Mitsy Fetco

Testimony before the U.S. House of Representatives
Statement of Misty Felco

Committee on House Government Reform Subcommittee on Criminal Justice, Drug Policy, and Human Resources
July 26, 2006

Good morning Chairman Souder, Congressman Cummings and Members of the Committee. My name is Misty Fetko and I am a registered nurse who works in a very busy Emergency Room in Central Ohio, but, more importantly, I am a mother of two wonderful boys.

I am here today to tell you the story of my oldest son, Carl.

Carl was my beautiful little boy; eyes like large, dark chocolates, an infectious smile, and an insatiable curiosity. I spent years protecting him from harm, but two and a half years ago, harm found a way to sneak in and steal the life of this gifted young man.

It was the morning of July 16, 2003. Carl had just graduated from high school and was getting ready to leave for Memphis College of Art in two days. The college had courted him, after he won an award for artwork he created his junior year of high school.

The night before, Carl and I had sat in his room and talked with each other about his day at work and the pending trip to Memphis. He smiled and hugged me goodnight. He said, “Goodnight Mom. Love you.”

The next morning, I decided to walk the dog before waking Carl. While walking next to his car, I noticed an empty bottle of cough medicine in Carl’s backseat. Instantly, I knew something was wrong. I had been vigilant for signs of drug abuse in the past and hadn’t seen many. I rushed to his bedroom door only to find it locked. After finding my way in, I discovered Carl lying peacefully in bed, motionless with legs crossed. He wasn’t responding to my screams, and he wasn’t breathing.

I quickly transformed from mother to nurse and I began CPR, desperately trying to breathe life back into my son. I could not believe my worst fear had happened. My son was dead, but I still did not know what had caused this nightmare.

We are a very close family. I was a very involved mother. Carl had always assured me that he wasn’t using alcohol or drugs. I, the ever watchful mother, believed him, as there wasn’t really any evidence to prove differently.

During Carl’s junior year of high school, I found the first evidence of marijuana in his room. After all the talks and all the reassurances between us; what had changed? I intervened, and didn’t see anything else suspicious until that summer when I found two empty bottles of cough medicine syrup in our basement after a sleepover with friends. I was determined to keep drugs out of our house, but cough medicine? I went to search for answers on the internet, but found nothing and confronted my son instead. Carl explained that he and his friends had experimented, but that nothing happened. I was reassured, once again, that he wasn’t using “hard” drugs and not to worry. Finding no further evidence, I believed him.

During his senior year, I knew Carl had developed an interest for marijuana, but I thought we had addressed it. So why on that dreadful July morning did I discover my son had passed away during the night?

The next several months after Carl’s death I frantically searched for answers. What signs did I miss?

During my search, I found two more empty bottles of cough syrup. But it wasn’t until after talking with his friends and finding journal entries on his computer, that I discovered that Carl had been abusing cough medicine intermittently over the past 2 1/2 years. He documented his abuse in his computer journal. Through the internet and his friends, Carl had researched and educated himself on how to use these products to get high. He wrote about and enjoyed the hallucinations achieved upon intentionally abusing cough and cold products. Carl had described the “pull” that he felt towards the disassociative effects of abusing the cough medicine and seemed to crave the effects.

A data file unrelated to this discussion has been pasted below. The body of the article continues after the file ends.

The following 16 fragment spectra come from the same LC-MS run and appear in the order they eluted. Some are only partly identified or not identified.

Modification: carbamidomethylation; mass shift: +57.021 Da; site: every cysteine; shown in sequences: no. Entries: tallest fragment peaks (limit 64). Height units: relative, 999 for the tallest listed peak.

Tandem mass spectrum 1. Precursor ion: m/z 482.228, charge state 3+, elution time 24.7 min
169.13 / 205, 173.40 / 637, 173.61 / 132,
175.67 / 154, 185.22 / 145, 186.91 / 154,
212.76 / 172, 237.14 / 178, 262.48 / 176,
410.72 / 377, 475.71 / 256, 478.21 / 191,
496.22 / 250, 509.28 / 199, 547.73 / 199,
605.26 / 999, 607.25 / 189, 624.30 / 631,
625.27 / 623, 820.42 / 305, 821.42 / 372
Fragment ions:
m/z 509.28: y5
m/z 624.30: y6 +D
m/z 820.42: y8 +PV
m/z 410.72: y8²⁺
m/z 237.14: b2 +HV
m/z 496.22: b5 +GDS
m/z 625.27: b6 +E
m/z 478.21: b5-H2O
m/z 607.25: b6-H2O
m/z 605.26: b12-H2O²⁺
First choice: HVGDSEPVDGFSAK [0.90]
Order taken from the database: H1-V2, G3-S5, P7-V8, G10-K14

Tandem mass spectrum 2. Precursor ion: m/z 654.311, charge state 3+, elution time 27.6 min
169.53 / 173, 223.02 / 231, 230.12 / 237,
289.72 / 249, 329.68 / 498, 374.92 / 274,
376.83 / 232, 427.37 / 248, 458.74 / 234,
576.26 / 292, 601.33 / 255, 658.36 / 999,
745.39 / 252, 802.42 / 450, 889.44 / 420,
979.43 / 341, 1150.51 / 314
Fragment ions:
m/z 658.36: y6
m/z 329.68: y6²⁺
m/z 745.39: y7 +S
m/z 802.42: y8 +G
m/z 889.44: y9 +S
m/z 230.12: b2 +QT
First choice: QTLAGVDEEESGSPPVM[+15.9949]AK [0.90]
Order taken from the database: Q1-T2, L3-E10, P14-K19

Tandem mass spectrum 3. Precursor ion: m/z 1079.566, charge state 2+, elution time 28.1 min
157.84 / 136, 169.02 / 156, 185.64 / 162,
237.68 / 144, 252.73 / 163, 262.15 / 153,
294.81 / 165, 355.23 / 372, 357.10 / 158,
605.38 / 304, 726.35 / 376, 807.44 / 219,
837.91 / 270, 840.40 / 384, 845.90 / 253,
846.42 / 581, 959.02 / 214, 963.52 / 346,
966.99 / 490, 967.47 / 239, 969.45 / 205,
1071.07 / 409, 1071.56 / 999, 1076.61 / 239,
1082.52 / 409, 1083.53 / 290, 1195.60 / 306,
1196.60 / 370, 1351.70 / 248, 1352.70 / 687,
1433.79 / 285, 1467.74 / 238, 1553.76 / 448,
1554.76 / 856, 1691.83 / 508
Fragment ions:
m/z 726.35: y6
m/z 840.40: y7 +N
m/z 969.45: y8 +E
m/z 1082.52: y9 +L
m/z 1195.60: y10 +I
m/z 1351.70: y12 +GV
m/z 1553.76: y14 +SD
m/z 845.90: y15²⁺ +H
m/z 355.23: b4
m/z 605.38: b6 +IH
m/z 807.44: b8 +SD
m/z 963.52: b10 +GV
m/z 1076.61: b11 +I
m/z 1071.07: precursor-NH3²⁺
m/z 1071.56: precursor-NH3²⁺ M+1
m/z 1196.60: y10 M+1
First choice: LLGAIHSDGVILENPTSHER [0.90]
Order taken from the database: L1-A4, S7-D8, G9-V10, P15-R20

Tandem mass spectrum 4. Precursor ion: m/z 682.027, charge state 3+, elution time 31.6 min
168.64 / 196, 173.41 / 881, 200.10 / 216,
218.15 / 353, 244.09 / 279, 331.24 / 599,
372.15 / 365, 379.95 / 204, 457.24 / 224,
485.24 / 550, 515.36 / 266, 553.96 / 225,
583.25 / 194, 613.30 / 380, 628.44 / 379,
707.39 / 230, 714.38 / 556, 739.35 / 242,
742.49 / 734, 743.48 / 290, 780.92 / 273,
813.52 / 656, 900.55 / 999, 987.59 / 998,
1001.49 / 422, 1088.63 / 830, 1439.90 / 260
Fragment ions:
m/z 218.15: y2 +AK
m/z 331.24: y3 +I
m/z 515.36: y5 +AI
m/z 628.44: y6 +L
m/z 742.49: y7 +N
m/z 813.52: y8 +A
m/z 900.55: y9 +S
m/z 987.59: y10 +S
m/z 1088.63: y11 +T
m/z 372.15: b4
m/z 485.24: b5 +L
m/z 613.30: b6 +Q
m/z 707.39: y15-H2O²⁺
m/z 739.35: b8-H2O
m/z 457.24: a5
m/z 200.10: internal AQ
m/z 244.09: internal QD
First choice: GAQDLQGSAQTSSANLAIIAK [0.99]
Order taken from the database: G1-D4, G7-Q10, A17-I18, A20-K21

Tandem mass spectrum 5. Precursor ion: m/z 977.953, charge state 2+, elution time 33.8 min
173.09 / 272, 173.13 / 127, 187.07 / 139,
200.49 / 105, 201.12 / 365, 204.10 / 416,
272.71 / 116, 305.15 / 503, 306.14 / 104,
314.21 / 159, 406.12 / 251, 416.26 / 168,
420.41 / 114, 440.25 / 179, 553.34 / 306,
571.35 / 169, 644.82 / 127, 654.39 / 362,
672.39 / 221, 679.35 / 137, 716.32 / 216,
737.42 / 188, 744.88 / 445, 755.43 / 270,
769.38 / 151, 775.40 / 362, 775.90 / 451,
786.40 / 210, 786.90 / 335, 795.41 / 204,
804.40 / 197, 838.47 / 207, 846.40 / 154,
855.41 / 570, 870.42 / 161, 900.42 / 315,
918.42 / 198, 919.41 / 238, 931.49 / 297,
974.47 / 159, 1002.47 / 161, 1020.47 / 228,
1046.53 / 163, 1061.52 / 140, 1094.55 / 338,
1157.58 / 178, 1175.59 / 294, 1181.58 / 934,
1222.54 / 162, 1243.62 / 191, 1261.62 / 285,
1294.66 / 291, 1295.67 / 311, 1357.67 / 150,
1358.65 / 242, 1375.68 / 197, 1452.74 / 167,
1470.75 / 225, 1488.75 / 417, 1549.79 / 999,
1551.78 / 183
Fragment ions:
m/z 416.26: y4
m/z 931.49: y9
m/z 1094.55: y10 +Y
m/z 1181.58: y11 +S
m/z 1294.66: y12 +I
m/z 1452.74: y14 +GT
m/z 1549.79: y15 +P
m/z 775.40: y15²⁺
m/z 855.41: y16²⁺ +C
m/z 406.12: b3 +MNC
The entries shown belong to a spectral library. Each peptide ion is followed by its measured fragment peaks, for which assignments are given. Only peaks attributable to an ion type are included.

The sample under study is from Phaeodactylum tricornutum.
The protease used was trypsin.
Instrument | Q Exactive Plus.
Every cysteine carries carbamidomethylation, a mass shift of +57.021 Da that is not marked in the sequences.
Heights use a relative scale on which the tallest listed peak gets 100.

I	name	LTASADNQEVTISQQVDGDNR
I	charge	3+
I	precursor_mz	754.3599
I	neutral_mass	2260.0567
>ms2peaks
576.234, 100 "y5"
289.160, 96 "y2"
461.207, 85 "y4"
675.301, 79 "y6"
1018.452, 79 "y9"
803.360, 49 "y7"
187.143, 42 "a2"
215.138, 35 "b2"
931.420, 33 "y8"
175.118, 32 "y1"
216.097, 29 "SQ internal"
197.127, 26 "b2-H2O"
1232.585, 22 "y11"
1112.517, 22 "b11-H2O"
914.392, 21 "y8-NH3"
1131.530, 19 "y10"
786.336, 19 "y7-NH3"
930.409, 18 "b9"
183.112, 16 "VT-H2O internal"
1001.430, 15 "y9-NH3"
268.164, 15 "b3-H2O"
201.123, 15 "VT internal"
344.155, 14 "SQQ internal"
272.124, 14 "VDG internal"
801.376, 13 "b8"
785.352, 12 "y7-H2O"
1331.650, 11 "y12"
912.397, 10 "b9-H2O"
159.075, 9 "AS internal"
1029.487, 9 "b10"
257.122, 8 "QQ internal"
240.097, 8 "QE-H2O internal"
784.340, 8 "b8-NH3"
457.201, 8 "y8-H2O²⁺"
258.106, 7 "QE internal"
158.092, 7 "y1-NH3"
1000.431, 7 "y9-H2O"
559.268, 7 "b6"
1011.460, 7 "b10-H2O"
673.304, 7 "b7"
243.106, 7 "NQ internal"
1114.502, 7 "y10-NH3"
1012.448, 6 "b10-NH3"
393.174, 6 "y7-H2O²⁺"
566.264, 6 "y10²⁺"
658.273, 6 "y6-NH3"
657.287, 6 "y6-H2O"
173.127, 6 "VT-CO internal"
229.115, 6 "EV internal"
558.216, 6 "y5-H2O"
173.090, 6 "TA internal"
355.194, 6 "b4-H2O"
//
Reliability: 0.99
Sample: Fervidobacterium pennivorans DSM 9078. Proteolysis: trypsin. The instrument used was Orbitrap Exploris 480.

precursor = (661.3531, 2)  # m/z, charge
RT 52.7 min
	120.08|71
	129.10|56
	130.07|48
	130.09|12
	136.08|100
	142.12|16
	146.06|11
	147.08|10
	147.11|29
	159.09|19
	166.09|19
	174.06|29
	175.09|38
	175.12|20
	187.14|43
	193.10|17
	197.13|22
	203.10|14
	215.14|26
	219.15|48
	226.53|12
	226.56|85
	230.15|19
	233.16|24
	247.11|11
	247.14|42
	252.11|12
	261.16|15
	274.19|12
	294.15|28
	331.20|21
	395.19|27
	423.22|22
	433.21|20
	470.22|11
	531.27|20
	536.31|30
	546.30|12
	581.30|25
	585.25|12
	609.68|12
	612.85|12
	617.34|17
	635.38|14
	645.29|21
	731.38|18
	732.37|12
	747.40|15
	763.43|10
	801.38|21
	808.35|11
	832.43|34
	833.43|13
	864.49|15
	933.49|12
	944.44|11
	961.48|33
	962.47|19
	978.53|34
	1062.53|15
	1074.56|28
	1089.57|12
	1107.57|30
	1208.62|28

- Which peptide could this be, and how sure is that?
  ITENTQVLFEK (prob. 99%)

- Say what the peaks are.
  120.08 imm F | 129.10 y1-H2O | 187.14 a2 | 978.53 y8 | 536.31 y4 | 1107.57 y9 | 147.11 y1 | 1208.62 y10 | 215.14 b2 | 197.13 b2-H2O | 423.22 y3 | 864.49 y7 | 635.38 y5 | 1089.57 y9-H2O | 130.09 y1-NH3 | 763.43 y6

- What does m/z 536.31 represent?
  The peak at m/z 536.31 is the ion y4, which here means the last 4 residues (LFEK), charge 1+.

According to the journal, Carl gradually increased the amount of cough medicine he abused. He wrote that he was increasingly “pulled” to the effects of escape more and more.

As his abuse increased, many things in his life were changing: graduation, college, his parents’ divorce, and increasing pressures in his life.

I wouldn’t find out until the morning of Carl’s death what he and many others knew about his abuse of cough medicine. The danger that I so desperately tried to keep out of our house had found a way to sneak in secretly. But there were no needles, no powders, no smells, no large amounts of money being spent – None of the “typical” signs associated with drug abuse.

Carl’s autopsy report revealed that he had died from a lethal mix of drugs: Fentanyl, a strong prescription narcotic available in a patch, that is removed and eaten to achieve an abusive high. Cannaboids found in marijuana, and DXM, the active ingredient in cough medicine were found in his system.

To this day, I still don’t know where Carl obtained the narcotic Fentanyl. There are no journal entries that talk about his use of painkillers. Was this his first time? Was he looking for a different high? We will never know why Carl made the wrong choice to abuse prescription and over-the-counter drugs. We only know parts of his story by the words he left behind in his journal; his words are now silent.

I have spent many hours trying to find the reason for this unexplainable tragedy. If loving my son were enough, Carl would have lived forever. But I know now that abuse of over-the-counter and prescription drugs is rapidly emerging. Parents and their children need to be made aware of these lurking dangers. It is with a heavy heart and eternal love for my son that I share his story today to hopefully prevent other families from having to suffer the same heartache.

Thank you for calling this hearing today to examine the problem of prescription drug abuse in our country. I appreciate you listening to my testimony and I am happy to answer any questions.